Sanguinary, by Margo Bond Collins
A Night Shift Novel
October 8, 2014
Only fifty years left before vampires rule the world.
When Dallas police detective Cami Davis joined the city’s vampire unit, she planned to use the job as a stepping-stone to a better position in the department.
But she didn’t know then what she knows now: there’s a silent war raging between humans and vampires, and the vampires are winning.
So with the help of a disaffected vampire and an ex-cop addict, Cami is going undercover, determined to solve a series of recent murders, discover a way to overthrow the local Sanguinary government, and, in the process, help win the war for the human race.
But can she maintain her own humanity in the process? Or will Cami find herself, along with the rest of the world, pulled under a darkness she cannot oppose?
“Hey, Bradley.” I beckoned the crime-scene tech, who had finally arrived and was snapping on gloves. “Is that a piece of paper under the vic’s head?”
He bent down over my shoulder to get a clearer view from my line of sight. “Looks like it’s tangled in her hair,” he said. He pulled a pair of long tweezers out of his kit and snagged the sliver. “Yep. Looks like it has a word written on it . . .” We both peered at the brownish, spidery writing.
“Sanguinary,” I said. “Is that written in blood?”
“Maybe. I’ll get the lab to run a basic analysis on it. If it’s blood, we’ll be able to let you know pretty quick if it’s human and if so, what type. DNA will take longer.”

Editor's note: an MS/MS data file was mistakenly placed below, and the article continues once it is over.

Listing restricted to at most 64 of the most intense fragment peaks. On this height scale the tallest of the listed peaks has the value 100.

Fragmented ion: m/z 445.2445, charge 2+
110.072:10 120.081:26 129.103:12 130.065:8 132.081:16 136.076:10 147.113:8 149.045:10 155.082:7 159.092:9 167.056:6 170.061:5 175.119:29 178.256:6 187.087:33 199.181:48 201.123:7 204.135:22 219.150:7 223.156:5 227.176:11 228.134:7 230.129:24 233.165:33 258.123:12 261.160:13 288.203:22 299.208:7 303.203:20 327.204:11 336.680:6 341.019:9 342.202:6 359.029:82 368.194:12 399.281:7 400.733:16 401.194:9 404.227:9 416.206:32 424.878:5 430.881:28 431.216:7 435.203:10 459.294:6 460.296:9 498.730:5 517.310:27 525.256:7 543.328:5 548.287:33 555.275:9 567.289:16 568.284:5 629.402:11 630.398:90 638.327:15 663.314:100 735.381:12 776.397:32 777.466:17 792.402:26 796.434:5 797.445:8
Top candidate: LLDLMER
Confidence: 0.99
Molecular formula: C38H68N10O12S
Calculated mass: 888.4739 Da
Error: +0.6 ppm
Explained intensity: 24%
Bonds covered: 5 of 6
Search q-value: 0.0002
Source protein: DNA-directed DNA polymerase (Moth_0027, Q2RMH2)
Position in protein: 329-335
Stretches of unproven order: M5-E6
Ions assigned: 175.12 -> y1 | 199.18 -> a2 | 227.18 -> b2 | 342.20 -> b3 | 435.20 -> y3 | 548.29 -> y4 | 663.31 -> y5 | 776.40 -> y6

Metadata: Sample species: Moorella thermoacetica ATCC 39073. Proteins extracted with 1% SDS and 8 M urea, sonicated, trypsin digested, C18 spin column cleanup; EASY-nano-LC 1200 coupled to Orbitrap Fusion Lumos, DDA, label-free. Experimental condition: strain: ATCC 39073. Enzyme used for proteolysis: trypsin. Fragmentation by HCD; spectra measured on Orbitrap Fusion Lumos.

“Sounds good.” I stared at the woman a little longer. Her dark hair—almost the same color as mine—spilled out around her, matted with dark, coagulating blood. The two bloody marks on her neck shone like black stars on a white background.
I knew that if I lifted her dress, there would be other puncture wounds all over the body, and strange symbols carved across her skin—pentagrams within circles and other ritualistic signs. Exactly like the others. Ten murders in the four weeks since the beginning of September—all centered in downtown Dallas, and many with affluent victims whose families demanded action.
The department had been in a barely suppressed uproar.
I stood up, my knees popping a little. Five years ago, they wouldn’t have done that.
And five years before that? Vampires hadn’t existed, except in books and B-movies.
It took time for the world to believe. We hadn’t even realized how to fight back when they’d first shown up.
This victim’s ragged, bloody fingernails suggested that she had tried to resist, but obviously failed.
The red dress she wore would have originally matched the color of the relatively scant splashes of blood surrounding her, but those stains had dried to a muddy brown, the same color as the writing on the paper caught in her hair.
Her clothing suggested that she’d been at the opera that evening, though the manager, roused from her bed, swore that the building had been cleared and empty when she left.